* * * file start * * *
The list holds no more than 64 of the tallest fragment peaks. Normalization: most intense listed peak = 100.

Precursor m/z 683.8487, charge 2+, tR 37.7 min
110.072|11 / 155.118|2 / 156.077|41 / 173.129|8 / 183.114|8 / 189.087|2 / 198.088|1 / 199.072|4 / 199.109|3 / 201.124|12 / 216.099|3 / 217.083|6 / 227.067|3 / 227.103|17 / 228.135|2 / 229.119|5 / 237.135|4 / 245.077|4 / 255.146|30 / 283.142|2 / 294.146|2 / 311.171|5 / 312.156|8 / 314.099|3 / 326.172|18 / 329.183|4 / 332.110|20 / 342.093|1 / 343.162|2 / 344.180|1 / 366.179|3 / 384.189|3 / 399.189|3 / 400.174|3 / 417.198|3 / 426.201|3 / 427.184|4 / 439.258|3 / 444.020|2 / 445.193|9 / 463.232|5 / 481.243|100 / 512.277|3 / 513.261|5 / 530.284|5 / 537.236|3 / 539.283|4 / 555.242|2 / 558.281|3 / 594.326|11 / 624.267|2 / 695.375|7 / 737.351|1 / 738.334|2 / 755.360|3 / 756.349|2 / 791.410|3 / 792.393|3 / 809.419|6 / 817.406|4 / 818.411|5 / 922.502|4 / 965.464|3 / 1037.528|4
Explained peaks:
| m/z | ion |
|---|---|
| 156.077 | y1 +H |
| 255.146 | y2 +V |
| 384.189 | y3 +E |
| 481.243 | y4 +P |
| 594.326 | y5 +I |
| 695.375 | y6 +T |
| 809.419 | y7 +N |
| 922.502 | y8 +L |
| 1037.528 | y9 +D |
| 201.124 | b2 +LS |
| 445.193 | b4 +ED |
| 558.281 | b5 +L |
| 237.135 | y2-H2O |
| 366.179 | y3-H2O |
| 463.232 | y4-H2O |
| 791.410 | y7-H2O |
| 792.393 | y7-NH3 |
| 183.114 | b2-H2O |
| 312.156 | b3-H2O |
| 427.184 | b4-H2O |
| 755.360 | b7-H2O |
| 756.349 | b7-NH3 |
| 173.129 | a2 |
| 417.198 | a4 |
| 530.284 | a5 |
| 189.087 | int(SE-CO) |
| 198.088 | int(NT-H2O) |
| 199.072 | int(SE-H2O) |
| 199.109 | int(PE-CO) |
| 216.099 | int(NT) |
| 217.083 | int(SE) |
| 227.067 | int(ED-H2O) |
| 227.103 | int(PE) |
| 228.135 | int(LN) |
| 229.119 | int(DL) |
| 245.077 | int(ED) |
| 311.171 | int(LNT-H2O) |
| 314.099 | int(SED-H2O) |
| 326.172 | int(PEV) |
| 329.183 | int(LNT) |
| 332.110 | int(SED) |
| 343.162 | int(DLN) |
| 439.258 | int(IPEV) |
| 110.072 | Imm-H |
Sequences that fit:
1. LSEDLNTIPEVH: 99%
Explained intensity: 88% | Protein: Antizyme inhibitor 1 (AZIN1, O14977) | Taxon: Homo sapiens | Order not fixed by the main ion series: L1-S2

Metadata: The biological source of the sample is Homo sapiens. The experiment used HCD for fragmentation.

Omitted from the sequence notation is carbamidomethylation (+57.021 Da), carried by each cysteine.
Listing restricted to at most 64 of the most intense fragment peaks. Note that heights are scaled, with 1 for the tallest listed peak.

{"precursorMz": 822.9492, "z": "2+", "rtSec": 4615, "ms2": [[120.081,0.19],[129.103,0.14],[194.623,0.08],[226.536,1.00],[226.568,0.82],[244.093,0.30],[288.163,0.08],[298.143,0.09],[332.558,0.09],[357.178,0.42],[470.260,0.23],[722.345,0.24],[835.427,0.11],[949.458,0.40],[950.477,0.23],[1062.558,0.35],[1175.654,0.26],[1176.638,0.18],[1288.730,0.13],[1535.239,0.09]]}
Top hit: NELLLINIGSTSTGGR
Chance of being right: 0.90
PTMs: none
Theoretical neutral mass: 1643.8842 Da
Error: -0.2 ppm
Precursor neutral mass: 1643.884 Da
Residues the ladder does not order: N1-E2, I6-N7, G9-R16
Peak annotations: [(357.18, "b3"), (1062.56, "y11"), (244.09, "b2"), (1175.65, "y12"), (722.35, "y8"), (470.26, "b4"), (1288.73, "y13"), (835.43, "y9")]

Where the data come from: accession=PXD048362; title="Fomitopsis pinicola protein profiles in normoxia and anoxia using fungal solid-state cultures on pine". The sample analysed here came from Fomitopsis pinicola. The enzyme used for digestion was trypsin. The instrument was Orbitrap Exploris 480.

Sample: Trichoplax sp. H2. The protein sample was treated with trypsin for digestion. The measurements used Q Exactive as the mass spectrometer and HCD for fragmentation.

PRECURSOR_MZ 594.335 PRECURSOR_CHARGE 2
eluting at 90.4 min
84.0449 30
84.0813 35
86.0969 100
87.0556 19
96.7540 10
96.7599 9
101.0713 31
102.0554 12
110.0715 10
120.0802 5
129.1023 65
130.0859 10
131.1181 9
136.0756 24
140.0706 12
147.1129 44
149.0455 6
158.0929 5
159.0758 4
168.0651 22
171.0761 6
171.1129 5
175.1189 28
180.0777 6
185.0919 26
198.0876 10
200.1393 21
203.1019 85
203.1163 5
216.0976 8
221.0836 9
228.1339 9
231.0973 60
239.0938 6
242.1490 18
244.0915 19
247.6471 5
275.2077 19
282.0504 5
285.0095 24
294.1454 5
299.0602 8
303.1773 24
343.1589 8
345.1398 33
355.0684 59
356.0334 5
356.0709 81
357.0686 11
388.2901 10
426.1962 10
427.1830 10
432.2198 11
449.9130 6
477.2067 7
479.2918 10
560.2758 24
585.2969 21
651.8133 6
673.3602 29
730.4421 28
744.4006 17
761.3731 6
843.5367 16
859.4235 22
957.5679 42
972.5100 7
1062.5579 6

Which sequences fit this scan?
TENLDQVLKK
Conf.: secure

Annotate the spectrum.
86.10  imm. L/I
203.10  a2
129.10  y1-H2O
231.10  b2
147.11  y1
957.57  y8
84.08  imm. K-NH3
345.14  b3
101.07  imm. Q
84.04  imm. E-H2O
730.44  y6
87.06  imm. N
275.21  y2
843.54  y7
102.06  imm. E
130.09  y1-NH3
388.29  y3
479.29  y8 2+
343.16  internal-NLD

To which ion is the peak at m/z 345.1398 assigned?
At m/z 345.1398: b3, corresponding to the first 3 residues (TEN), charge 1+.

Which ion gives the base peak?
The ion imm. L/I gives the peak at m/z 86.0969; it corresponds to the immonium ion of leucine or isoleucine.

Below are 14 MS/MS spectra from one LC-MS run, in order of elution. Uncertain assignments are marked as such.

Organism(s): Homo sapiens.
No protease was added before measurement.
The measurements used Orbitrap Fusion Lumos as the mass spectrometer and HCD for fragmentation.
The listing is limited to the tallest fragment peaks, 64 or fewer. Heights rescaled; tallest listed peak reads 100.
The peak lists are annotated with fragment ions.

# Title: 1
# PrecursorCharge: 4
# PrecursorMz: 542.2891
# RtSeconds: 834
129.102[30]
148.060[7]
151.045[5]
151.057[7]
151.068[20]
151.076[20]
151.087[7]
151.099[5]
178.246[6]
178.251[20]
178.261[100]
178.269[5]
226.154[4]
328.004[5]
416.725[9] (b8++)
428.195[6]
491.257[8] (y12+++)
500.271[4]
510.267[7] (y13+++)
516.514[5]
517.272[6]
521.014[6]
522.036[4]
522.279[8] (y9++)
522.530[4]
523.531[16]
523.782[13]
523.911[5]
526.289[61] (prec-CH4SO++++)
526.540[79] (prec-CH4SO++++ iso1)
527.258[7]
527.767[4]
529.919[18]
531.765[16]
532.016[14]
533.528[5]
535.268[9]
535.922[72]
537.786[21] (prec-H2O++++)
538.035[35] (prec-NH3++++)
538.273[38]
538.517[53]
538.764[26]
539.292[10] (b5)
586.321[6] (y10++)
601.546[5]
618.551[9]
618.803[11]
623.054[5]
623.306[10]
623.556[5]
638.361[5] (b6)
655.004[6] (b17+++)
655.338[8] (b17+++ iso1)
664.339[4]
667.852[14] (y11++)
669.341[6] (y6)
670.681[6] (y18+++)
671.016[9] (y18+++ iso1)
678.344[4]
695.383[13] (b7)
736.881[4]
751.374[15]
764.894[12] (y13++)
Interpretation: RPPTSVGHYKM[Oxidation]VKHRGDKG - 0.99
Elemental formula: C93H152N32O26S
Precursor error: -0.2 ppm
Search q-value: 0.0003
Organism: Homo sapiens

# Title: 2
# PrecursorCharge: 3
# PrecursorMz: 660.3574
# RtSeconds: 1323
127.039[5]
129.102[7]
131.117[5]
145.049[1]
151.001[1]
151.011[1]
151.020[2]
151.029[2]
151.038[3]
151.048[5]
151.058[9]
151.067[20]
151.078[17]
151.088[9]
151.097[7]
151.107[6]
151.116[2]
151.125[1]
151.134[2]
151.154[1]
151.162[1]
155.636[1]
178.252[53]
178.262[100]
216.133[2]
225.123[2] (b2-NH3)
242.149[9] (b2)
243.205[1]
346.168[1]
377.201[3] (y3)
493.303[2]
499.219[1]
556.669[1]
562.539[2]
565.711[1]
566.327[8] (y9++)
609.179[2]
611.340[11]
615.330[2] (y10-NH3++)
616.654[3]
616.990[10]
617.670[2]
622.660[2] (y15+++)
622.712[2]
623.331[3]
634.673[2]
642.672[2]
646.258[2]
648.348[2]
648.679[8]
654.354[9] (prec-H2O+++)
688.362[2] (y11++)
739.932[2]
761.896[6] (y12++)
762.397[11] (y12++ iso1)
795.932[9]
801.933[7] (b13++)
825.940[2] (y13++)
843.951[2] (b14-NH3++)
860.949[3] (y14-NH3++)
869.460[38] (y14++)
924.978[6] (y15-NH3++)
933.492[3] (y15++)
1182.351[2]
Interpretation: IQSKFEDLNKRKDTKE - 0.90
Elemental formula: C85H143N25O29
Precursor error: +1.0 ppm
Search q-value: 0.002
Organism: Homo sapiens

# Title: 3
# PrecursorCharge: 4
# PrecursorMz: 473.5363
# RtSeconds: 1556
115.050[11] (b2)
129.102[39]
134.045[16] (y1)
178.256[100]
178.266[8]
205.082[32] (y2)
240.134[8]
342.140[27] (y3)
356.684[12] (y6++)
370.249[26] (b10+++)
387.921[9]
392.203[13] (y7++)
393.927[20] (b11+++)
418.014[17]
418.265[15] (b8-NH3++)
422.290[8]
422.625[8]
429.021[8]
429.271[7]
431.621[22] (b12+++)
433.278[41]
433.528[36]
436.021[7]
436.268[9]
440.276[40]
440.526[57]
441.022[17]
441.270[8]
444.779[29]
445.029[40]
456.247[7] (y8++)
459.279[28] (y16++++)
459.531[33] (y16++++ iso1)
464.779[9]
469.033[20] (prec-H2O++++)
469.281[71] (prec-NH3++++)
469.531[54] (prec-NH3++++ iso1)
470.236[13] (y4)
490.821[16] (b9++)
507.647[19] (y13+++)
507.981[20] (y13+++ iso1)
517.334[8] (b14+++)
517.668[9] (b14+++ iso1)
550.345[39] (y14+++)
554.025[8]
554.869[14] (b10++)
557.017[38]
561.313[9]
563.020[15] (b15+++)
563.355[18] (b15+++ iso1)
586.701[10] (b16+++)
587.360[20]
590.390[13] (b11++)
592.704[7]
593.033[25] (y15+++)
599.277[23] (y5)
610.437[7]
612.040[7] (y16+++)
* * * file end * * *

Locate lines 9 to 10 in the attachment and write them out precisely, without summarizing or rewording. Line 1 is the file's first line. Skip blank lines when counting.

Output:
| 384.189 | y3 +E |
| 481.243 | y4 +P |